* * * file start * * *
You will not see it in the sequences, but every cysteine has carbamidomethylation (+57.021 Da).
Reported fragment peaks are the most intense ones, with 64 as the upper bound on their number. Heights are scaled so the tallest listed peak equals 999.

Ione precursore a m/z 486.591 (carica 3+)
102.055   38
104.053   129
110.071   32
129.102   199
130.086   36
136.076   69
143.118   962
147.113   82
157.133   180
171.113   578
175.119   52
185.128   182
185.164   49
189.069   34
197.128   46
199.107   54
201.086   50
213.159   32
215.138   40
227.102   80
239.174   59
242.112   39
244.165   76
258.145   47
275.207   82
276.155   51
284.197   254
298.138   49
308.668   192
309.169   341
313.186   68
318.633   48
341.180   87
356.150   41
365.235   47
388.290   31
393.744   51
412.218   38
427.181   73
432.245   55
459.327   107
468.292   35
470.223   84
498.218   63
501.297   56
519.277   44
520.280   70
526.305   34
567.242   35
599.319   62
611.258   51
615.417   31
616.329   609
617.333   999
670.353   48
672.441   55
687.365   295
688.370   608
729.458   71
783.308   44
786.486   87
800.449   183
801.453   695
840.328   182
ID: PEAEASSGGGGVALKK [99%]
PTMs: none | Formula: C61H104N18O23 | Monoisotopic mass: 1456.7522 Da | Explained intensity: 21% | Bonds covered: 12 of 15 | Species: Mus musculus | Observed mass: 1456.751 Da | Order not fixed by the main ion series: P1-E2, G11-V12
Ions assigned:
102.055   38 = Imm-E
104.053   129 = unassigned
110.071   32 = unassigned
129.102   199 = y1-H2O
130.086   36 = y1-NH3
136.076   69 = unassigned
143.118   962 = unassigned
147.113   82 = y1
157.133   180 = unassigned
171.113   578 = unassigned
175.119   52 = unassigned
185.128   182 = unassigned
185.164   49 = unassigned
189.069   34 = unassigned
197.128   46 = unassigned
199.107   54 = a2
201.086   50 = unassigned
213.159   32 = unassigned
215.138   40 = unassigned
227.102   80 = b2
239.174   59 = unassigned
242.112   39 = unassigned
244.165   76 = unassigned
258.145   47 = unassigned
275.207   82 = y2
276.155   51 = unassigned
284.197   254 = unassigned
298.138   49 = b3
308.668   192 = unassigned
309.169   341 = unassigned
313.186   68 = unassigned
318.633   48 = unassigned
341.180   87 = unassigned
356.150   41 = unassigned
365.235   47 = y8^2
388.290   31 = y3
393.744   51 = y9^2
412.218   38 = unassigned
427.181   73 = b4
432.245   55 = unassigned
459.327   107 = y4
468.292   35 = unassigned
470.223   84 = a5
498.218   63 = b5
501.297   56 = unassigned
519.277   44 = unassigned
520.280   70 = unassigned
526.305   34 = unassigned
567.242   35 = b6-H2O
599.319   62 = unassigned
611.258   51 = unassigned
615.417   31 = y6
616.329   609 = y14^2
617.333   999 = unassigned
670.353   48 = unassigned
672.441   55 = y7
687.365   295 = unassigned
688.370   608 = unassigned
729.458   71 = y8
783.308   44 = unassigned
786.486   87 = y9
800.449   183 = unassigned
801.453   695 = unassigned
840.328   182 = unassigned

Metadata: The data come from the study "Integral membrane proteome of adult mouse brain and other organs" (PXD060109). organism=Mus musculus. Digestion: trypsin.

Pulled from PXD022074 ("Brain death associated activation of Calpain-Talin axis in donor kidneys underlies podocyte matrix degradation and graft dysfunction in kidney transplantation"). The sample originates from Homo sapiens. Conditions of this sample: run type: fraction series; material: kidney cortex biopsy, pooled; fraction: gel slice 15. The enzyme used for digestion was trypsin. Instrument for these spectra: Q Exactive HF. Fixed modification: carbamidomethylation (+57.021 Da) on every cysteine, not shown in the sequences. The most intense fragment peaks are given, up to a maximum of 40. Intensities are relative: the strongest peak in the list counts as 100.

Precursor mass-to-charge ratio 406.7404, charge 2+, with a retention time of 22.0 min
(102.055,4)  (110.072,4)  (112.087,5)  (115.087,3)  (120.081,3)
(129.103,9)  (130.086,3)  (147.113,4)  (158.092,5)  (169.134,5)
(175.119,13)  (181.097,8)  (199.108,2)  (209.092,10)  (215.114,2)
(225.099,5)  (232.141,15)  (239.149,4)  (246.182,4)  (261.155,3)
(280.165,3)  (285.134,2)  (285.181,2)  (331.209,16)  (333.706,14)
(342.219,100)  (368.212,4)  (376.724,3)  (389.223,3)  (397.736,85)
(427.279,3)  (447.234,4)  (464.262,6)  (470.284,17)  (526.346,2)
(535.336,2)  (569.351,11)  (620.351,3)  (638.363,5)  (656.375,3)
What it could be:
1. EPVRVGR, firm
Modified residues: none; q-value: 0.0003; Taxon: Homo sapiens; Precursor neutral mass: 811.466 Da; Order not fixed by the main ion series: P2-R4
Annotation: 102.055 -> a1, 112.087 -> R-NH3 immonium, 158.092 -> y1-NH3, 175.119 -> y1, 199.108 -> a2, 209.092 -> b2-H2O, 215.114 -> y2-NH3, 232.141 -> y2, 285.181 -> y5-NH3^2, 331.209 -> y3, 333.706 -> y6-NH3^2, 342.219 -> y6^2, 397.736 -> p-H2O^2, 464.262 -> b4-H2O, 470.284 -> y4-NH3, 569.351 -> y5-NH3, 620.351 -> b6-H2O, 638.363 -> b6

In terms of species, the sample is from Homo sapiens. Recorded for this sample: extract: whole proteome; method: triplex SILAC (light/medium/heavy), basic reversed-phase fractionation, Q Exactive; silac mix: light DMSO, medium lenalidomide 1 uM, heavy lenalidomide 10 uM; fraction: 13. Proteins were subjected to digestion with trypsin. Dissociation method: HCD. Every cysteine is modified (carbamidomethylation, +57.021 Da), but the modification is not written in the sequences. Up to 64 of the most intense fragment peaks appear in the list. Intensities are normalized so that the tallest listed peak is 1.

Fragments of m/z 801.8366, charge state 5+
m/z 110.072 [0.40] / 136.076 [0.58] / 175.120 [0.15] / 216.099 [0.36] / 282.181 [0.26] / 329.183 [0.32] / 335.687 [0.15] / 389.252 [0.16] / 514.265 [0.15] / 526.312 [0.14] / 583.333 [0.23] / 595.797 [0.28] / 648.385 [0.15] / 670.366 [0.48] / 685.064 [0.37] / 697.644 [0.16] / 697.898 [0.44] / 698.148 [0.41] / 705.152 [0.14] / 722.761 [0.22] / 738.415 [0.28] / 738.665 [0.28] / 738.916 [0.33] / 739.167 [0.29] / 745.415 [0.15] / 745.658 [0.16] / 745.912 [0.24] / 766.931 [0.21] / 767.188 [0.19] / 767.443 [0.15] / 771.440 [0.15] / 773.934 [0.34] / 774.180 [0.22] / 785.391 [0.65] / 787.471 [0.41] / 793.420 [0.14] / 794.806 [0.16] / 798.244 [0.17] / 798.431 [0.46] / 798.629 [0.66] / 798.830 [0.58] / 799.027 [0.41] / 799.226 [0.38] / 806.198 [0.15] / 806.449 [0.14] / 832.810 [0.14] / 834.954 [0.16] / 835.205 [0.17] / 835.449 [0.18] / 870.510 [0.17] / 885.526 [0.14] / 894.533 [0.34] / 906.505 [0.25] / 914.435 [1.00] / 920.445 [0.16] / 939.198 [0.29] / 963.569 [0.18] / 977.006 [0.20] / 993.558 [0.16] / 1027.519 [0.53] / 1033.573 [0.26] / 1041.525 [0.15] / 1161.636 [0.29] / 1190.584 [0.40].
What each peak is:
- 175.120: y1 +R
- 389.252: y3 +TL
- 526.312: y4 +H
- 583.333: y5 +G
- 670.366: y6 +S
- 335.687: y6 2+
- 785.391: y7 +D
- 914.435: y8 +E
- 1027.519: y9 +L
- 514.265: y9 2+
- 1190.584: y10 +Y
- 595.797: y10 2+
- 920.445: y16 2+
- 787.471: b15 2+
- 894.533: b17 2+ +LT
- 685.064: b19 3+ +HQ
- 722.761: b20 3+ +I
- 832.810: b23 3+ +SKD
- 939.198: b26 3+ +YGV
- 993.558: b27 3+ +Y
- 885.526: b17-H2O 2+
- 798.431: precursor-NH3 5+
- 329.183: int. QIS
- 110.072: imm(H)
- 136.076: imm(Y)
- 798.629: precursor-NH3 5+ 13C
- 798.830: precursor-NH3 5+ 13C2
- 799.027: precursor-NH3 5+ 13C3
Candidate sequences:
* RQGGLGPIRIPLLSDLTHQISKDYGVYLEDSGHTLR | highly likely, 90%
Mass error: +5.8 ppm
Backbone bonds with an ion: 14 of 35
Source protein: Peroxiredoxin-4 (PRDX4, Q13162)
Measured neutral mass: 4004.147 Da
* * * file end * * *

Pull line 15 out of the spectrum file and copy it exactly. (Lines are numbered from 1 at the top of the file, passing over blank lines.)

185.128   182